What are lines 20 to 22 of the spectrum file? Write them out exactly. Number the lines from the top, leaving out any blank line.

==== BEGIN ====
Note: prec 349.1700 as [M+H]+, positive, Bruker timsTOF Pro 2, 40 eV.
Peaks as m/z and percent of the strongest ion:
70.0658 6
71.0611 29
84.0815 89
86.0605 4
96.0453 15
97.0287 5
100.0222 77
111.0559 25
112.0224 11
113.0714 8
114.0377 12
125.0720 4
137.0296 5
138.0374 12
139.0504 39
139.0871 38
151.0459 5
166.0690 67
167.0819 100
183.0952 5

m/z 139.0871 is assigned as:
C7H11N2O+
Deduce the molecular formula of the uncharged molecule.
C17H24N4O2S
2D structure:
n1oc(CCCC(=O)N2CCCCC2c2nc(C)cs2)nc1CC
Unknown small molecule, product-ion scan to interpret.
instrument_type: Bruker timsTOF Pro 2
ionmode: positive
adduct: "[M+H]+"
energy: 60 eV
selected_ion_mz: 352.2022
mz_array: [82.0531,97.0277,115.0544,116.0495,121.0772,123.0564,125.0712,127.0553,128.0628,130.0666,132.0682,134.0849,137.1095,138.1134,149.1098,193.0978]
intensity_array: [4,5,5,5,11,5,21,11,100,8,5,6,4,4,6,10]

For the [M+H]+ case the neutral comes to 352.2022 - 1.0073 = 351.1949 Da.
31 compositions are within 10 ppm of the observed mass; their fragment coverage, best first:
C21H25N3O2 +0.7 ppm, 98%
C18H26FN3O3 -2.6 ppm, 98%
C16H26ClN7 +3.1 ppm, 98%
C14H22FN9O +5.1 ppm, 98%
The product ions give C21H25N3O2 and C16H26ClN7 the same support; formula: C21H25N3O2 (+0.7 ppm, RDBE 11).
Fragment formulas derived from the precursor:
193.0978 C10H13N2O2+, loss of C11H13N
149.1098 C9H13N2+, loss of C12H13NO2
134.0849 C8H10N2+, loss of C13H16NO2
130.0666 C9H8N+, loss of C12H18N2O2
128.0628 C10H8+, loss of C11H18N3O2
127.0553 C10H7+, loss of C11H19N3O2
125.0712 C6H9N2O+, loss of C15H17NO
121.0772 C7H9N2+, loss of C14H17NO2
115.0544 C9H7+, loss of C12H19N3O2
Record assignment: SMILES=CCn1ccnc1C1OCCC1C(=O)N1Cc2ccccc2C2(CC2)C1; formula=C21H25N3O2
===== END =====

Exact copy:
166.0690 67
167.0819 100
183.0952 5